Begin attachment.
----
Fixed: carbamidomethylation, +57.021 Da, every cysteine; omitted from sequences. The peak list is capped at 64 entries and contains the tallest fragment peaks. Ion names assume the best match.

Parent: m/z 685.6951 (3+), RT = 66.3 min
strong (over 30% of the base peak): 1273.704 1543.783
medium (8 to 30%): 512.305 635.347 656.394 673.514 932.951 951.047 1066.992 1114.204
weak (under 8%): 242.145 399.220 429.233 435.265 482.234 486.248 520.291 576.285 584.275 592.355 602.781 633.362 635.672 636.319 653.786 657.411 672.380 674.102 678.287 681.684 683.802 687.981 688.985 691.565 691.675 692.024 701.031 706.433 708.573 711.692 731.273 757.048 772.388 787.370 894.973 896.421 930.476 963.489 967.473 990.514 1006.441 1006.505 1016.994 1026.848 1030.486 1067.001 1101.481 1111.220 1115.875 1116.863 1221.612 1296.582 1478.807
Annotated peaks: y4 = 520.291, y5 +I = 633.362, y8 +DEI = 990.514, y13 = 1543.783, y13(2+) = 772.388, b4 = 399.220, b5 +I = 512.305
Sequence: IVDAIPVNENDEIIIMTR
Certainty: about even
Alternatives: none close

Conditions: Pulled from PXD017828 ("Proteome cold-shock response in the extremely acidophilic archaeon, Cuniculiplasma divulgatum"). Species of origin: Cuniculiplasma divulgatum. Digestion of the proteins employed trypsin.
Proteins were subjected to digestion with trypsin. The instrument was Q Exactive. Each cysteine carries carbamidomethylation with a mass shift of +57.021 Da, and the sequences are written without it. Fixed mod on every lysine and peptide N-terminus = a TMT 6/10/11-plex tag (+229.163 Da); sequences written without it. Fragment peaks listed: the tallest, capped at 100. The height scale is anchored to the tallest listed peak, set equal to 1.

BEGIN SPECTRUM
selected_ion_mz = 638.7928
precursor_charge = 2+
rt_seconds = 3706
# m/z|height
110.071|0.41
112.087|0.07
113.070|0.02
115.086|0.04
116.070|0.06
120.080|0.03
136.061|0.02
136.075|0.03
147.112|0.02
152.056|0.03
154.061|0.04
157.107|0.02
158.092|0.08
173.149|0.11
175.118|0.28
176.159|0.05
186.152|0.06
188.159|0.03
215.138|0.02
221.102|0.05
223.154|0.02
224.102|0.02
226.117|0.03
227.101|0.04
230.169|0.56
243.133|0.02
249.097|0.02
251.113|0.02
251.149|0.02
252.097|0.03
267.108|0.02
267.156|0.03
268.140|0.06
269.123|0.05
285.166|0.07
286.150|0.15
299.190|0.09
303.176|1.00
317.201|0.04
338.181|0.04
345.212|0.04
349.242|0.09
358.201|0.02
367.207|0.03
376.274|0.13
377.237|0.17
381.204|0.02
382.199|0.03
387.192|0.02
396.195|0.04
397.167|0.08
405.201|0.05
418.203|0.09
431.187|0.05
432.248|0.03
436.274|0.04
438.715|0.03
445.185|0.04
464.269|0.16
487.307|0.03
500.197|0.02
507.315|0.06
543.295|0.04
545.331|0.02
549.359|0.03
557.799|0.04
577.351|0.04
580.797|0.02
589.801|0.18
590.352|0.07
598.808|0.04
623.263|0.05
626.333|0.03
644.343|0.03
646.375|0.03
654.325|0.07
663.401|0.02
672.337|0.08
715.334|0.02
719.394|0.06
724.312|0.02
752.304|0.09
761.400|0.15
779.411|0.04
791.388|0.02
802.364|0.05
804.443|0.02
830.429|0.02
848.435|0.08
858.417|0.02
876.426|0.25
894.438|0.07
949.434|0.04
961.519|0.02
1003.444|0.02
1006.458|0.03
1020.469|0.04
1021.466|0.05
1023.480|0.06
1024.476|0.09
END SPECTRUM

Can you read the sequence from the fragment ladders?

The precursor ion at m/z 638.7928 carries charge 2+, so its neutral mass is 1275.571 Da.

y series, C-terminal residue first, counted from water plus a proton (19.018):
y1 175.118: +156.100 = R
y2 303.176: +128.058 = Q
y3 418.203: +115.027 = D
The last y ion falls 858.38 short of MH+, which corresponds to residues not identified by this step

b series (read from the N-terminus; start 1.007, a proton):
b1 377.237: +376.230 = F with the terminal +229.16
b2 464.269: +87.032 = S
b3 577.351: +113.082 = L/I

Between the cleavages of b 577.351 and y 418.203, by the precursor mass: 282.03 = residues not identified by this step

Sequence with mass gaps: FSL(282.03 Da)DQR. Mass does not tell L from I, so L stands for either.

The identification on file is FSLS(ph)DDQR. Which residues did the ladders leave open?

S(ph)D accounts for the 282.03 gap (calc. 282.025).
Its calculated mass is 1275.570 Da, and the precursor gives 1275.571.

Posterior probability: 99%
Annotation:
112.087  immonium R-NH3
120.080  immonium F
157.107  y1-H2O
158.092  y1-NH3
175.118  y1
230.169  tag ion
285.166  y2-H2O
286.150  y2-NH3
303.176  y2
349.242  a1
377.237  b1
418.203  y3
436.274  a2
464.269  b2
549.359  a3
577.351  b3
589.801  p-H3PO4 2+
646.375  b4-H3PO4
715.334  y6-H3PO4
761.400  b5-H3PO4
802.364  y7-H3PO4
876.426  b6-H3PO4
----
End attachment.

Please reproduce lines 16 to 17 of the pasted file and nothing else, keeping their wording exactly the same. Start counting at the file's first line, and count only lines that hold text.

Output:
# m/z|height
110.071|0.41